Khartoum (ANN)-EU foreign policy chief Josep Borrell said Monday that more than 1,000 EU citizens had been evacuated, reported by BBC.
France has airlifted 400 people of multiple nationalities to Djibouti.
The Netherlands said it had sent two planes to fly out its nationals to Jordan.
Italy evacuated around 200 people in a military operation Sunday, rescuing all Italian citizens who “had asked to leave” and others including Vatican representatives.
Germany said on Monday three flights had left and a fourth was on its way to airlift a total of 400 people.
Austria, Bulgaria, Hungary and Romania said their citizens have been evacuated with foreign assistance. Around 65 people from those countries are still awaiting rescue.
A Spanish military plane with 100 passengers, 30 of them Spanish, others mostly from Latin America countries, left Sunday for Djibouti.
As the 72-hour-ceasefire takes effect, evacuation efforts are expected to ramp up today.
A well-placed source has told the BBC that the airlift of British nationals from a military base north of Khartoum is likely to begin in the next few hours.
The source said UK civilians were being told to “make your own way” to the airbase in a carefully “caveated” message. “It has got to be the individual’s decision. Once you get to the location, we will hopefully get you on a flight a soon as possible.”
It’s not clear how many British nationals are likely to make the journey. The source said it was “bluntly, a lot of guesswork”. But they added that it could be around 500 people.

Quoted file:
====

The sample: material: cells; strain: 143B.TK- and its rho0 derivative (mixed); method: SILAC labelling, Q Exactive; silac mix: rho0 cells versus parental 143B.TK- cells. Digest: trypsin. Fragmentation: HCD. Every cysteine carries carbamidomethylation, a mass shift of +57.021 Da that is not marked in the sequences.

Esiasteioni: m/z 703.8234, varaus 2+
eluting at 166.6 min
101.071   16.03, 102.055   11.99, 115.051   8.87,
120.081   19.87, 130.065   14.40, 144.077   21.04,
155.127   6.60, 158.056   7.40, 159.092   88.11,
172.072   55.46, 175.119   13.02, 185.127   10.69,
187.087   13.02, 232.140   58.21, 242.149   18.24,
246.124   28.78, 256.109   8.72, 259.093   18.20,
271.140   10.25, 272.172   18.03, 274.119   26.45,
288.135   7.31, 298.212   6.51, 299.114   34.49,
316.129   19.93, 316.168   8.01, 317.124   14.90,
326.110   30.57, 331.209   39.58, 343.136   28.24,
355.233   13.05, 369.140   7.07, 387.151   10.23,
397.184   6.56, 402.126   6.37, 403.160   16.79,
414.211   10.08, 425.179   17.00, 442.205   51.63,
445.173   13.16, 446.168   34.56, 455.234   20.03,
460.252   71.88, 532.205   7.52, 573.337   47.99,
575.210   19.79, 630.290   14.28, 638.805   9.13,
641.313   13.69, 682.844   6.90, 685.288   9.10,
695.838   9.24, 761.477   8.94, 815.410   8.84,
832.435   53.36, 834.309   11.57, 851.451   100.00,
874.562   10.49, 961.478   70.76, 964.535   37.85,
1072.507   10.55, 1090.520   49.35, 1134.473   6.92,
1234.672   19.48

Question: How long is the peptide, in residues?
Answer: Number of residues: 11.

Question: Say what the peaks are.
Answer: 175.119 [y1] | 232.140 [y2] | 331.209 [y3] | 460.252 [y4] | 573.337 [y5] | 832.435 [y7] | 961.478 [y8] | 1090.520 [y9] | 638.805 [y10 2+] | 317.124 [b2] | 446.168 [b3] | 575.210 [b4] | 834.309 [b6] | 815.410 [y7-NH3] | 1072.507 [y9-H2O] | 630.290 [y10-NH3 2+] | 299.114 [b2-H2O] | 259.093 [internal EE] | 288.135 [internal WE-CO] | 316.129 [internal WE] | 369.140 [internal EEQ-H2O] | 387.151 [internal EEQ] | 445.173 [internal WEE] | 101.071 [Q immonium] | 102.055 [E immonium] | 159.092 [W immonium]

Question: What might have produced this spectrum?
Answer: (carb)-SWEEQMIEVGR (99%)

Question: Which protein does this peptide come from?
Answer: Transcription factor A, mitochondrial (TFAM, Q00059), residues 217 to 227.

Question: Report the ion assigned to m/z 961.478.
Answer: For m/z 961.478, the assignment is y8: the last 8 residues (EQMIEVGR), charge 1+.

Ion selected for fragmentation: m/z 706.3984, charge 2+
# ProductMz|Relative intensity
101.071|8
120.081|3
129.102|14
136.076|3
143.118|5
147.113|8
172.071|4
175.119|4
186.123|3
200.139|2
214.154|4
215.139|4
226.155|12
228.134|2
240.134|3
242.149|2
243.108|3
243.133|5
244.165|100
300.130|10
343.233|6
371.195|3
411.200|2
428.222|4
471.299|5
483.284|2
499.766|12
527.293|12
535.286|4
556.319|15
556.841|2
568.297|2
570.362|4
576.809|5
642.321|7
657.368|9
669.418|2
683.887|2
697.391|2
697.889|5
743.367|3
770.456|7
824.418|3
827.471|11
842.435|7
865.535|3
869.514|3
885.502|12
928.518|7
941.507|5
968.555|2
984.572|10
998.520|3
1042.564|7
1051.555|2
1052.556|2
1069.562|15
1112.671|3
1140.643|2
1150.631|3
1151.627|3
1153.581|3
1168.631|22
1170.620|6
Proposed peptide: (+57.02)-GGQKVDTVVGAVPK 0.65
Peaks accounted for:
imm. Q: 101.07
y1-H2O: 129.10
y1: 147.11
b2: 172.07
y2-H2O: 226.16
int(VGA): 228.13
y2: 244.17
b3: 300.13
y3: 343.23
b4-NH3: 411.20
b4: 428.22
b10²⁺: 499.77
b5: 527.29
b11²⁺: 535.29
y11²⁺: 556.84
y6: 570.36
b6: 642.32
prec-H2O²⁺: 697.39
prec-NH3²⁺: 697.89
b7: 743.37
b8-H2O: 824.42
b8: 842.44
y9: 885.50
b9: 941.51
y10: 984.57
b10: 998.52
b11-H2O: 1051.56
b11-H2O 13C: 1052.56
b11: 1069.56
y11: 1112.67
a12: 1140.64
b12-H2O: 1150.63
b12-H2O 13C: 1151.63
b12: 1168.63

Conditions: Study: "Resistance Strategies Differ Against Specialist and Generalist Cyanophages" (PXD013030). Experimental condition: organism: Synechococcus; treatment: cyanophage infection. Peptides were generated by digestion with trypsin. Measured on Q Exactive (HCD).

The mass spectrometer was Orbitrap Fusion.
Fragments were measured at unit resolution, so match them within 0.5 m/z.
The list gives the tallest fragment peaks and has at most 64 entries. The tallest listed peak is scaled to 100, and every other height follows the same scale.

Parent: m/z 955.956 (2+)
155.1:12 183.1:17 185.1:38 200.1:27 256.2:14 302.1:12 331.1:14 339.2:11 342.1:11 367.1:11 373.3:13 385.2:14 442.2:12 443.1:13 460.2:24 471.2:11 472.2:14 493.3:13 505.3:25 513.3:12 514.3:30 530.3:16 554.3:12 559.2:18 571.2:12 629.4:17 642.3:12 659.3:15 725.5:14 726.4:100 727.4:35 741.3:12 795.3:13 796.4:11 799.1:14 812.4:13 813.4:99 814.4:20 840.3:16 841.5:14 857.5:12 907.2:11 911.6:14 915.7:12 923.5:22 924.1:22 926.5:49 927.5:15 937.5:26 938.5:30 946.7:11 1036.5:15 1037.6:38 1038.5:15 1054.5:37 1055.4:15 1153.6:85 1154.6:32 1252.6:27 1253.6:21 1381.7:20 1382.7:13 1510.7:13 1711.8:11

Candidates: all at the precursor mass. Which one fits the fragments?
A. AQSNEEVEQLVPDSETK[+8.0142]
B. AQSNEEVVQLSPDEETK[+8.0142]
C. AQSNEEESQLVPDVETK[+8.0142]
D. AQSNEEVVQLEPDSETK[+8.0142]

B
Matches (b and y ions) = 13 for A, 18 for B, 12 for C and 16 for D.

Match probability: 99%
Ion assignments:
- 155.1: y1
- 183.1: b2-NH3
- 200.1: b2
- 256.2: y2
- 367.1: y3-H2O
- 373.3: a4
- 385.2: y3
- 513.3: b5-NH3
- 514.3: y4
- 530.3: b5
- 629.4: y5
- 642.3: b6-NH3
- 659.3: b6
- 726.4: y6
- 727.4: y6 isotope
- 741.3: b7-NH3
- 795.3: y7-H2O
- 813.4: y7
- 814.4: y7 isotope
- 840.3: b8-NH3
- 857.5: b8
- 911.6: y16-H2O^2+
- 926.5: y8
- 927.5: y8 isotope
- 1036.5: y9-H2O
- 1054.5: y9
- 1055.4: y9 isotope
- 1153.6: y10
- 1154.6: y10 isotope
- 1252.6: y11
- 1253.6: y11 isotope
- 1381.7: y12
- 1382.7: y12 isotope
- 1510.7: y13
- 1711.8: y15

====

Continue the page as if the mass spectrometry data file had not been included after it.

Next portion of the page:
At present British officials are looking at a 24 hour window for the airlifts, but that could be extended, depending on whether the new ceasefire holds.
The source said there was no sign that the warring parties were deliberately targeting foreign nationals. They spoke of intense co-operation between foreign governments, rather than a “sharp-elbowed” approach to the evacuations.
The military base being used is in a “secure and relatively stable location” in an area controlled by Sudan’s regular army.
foreign secretary James Cleverly said they would have to do so without a military escort, warning that the “situation remains dangerous, volatile and unpredictable” despite the uneasy ceasefire brokered on Monday night.
Some Sudanese relatives of British nationals have been denied temporary visas and excluded from evacuation flights, The Independent has been told – with no plans to set up a legal route for Sudanese refugees to claim asylum.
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